Epictetus and Body

Once we realized that things can not reach us, only our judgments on these things, we are invincible, because our judgments on these things are our only power. Nothing can reach us without our consent, “the disease is a barrier for the body, but not the will, if it wants to. Lameness is an impediment for the legs, but not the will. You say the same for each accident, and you will find it an impediment to something else, but not for you. ”

It’s about working our judgments, so as to remain impassive and without sadness when something painful affects us. Because it can be a positive assessment of this event. For example: my TV does not work anymore, so much the better, because I’m going to read a good book instead …

Epictetus and Serenity

This is the famous Stoic equanimity (ataraxia), which leads to stay calm under all circumstances.

Care must be taken to maintain equanimity in these cases the limits posed by the death of a loved one, “never say of anything:” I lost it. ” But “I have made.” Your child is dead, it is made. Your wife is dead, it is made. My property I was delighted. Well it is also made. ”

Grant importance to things that depend on us achieves a kind of invincibility, that nothing outside can disturb “you can be invincible, if you do not commit yourself in any fight, where it does not depend on you to be victorious. ”

The model to follow is ataraxia: “If you are not yet Socrates, you must live as if you wanted to be Socrates.”

Wise man is also distinguished by his humility: “If we just tell you that this was wrong about you, do not justify on what you reported, but say,” he must ignore all other defects that are in me, to speak only of those only which were known “.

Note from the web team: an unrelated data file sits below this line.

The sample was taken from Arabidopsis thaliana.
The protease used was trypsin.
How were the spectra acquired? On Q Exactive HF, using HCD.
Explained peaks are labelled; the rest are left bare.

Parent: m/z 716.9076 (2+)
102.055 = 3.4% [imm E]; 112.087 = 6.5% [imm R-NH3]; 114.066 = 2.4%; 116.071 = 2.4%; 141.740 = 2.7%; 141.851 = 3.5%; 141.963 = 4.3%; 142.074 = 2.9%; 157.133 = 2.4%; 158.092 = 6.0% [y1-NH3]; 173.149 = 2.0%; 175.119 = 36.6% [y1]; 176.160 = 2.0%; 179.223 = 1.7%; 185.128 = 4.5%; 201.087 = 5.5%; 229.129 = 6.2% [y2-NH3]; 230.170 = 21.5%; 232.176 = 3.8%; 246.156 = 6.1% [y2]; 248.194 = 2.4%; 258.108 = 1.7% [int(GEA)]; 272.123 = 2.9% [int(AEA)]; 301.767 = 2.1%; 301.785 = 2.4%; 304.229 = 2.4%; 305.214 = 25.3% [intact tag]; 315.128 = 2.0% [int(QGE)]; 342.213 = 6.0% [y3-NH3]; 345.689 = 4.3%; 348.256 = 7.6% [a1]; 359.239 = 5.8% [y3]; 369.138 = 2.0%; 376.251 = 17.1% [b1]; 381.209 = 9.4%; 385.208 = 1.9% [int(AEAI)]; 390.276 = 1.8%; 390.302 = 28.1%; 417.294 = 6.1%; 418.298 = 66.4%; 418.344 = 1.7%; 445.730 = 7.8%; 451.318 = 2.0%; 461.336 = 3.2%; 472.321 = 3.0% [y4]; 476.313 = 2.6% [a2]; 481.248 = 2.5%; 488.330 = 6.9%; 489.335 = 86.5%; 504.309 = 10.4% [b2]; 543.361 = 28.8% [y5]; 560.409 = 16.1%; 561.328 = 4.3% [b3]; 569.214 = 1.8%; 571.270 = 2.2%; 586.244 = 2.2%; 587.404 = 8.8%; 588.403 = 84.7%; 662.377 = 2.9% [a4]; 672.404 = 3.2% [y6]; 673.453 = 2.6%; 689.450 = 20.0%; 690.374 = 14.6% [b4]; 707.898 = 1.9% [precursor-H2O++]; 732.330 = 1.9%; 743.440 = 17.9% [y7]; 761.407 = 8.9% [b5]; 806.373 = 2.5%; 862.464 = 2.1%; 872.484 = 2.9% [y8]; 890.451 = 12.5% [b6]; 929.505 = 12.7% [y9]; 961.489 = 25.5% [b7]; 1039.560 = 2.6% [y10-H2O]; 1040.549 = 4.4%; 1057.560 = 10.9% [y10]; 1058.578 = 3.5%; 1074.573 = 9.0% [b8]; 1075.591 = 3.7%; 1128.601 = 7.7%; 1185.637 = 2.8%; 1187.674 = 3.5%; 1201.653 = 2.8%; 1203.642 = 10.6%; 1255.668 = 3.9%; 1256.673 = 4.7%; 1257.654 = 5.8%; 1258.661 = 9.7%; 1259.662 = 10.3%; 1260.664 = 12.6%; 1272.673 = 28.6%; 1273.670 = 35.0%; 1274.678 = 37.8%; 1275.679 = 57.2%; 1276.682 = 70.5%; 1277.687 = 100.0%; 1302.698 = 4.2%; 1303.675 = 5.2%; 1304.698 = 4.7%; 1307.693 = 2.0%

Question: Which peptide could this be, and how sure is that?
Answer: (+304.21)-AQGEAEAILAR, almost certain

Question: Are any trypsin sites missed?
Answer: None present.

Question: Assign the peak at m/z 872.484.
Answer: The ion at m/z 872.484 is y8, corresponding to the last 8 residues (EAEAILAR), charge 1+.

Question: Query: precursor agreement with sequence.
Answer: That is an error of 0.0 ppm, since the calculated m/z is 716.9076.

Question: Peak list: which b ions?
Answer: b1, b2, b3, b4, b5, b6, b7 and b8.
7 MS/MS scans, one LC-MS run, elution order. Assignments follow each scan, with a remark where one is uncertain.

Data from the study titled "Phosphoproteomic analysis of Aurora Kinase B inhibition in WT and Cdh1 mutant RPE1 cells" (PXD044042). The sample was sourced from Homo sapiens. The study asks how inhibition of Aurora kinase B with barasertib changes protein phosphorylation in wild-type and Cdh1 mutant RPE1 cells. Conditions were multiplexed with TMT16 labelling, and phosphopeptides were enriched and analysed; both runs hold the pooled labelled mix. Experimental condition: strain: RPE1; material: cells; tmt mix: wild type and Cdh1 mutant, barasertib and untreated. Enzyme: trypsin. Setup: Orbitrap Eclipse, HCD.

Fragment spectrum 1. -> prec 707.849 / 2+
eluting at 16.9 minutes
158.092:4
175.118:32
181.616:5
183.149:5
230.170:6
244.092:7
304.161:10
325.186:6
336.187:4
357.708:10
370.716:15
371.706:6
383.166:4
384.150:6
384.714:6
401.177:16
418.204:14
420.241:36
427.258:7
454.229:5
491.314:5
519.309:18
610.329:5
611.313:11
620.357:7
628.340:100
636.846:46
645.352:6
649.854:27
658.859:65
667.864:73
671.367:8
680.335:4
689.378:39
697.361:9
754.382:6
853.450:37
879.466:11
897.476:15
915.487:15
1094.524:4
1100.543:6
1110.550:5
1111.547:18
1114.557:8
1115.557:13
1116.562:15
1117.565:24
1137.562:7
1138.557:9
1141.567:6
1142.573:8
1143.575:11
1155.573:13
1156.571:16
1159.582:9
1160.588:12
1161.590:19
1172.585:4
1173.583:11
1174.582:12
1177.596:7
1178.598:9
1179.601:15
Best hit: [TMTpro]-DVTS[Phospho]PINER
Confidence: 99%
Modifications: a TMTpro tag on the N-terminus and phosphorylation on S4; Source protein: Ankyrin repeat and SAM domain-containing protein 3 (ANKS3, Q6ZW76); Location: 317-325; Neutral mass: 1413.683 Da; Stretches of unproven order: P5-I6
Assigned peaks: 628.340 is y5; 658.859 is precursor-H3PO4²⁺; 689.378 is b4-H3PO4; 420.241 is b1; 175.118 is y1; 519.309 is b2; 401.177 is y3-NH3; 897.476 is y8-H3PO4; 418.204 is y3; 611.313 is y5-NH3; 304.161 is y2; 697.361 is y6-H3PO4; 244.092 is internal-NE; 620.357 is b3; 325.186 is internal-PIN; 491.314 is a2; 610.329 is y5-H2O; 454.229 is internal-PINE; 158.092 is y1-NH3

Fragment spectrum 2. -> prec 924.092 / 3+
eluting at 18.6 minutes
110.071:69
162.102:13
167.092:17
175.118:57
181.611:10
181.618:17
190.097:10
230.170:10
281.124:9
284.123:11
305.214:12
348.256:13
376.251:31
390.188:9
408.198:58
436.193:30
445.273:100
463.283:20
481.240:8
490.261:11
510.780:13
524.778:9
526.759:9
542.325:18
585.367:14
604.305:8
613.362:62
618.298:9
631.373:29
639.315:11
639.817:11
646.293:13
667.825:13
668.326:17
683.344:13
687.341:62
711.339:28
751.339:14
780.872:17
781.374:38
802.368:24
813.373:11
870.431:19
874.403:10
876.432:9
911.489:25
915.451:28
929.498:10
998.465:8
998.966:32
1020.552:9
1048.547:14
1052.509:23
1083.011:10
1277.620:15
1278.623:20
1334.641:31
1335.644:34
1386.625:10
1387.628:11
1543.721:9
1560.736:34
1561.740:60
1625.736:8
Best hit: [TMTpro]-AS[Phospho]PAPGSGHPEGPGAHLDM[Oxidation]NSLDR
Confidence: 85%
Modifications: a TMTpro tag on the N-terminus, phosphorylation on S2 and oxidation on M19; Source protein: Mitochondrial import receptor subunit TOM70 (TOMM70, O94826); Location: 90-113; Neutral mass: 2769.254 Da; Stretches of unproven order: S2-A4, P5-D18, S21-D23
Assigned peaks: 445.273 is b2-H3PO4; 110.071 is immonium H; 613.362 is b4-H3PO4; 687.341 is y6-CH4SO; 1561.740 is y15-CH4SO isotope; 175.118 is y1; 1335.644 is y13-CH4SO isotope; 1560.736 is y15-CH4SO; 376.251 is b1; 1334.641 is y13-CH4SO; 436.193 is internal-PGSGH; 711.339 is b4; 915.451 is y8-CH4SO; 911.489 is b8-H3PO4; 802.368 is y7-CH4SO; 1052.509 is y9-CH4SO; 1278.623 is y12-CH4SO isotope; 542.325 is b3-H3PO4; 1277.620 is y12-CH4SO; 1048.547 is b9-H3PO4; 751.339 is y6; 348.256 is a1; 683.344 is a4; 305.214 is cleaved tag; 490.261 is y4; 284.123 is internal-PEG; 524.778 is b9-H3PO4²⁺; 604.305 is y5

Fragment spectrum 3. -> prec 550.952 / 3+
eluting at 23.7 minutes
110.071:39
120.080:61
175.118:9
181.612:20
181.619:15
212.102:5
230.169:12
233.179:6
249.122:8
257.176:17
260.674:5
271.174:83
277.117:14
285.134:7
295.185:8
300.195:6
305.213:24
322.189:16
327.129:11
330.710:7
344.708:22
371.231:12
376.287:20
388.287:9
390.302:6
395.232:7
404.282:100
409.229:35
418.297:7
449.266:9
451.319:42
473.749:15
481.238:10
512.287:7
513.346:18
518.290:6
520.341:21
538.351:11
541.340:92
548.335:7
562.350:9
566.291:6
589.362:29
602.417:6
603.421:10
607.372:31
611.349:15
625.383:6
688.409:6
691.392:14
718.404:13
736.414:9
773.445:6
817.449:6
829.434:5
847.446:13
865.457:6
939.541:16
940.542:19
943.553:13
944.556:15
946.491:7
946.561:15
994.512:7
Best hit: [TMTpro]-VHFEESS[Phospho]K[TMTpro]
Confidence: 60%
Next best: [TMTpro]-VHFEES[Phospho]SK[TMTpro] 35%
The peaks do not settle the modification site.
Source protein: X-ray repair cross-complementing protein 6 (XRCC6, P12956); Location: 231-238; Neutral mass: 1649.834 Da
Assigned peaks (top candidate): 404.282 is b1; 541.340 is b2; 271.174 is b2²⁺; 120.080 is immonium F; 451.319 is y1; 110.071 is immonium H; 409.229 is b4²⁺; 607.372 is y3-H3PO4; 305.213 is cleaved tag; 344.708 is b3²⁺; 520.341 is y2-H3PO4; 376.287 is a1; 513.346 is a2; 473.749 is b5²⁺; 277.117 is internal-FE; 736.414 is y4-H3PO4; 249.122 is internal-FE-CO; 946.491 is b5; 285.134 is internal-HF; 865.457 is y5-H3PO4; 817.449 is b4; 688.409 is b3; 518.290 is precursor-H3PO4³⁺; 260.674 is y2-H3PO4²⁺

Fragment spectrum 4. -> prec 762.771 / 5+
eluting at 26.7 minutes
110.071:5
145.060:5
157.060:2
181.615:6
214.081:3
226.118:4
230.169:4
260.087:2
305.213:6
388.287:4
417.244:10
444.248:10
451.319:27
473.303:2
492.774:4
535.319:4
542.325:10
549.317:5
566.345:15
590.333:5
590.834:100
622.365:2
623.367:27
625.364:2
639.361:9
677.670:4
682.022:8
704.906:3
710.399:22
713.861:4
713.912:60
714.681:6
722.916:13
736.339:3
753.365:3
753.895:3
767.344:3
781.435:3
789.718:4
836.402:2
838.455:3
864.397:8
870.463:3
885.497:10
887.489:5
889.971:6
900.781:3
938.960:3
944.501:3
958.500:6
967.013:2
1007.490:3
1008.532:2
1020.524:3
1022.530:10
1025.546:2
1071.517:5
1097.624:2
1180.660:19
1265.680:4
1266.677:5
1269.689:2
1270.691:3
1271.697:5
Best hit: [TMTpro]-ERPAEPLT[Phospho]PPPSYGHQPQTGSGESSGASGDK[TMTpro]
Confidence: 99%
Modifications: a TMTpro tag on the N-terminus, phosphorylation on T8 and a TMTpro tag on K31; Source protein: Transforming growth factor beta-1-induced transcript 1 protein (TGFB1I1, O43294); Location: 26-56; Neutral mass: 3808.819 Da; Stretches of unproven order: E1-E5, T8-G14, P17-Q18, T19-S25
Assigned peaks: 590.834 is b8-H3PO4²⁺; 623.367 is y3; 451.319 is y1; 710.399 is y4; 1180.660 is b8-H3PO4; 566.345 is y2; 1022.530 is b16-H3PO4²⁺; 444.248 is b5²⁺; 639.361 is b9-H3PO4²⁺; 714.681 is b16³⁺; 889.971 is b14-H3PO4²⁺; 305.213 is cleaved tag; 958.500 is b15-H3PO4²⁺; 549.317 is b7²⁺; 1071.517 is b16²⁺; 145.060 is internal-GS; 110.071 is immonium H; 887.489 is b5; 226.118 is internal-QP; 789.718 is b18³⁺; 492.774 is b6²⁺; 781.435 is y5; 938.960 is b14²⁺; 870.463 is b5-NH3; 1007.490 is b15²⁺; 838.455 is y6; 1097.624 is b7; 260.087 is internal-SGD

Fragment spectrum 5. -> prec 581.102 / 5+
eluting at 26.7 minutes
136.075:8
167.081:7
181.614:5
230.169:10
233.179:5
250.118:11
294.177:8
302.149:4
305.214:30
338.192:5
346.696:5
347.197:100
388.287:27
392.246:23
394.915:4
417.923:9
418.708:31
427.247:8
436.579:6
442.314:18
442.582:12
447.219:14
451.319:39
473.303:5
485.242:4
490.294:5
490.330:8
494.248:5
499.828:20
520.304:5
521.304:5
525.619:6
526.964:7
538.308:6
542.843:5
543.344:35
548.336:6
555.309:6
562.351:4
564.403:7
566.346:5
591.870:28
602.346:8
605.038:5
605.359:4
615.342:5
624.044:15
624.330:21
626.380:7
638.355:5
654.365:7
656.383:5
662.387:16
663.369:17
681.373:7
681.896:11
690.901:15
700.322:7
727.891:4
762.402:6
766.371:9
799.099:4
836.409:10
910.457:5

Finally it is serious and austere. Laughter trouble indeed, as the desire, serenity, “Do not laugh much, or many things, and without restraint.” This is also a way to “slip into vulgarity.

Epictetus distinguishes three parts of philosophy:

The first and most important part of the philosophy is to put into practice the maxims, such as” should not lie. ” The second is the demonstration of maxims such as “where does it must not lie? “. The third is the one that confirms and explains these demonstrations, such as “where does it demonstrate? What is a demonstration, a consequence, an objection that the true, the false? “.

Or Stoicism is essentially a practice. The aim of philosophy is not to know things from a theoretical point of view, but to apply our theoretical findings:

“The longer necessary, that that needs to rest, this is the first. Us, we act in reverse. We focus in the third part, all our concern is for her, and we neglect the first absolutely. We lie because we are prepared to demonstrate that one should not lie. “

Cite this article as: Tim, "Epictetus: Enchiridion Summary, May 22, 2012, " in Philosophy & Philosophers, May 22, 2012, https://www.the-philosophy.com/epictetus-enchiridion-summary.

Leave a Reply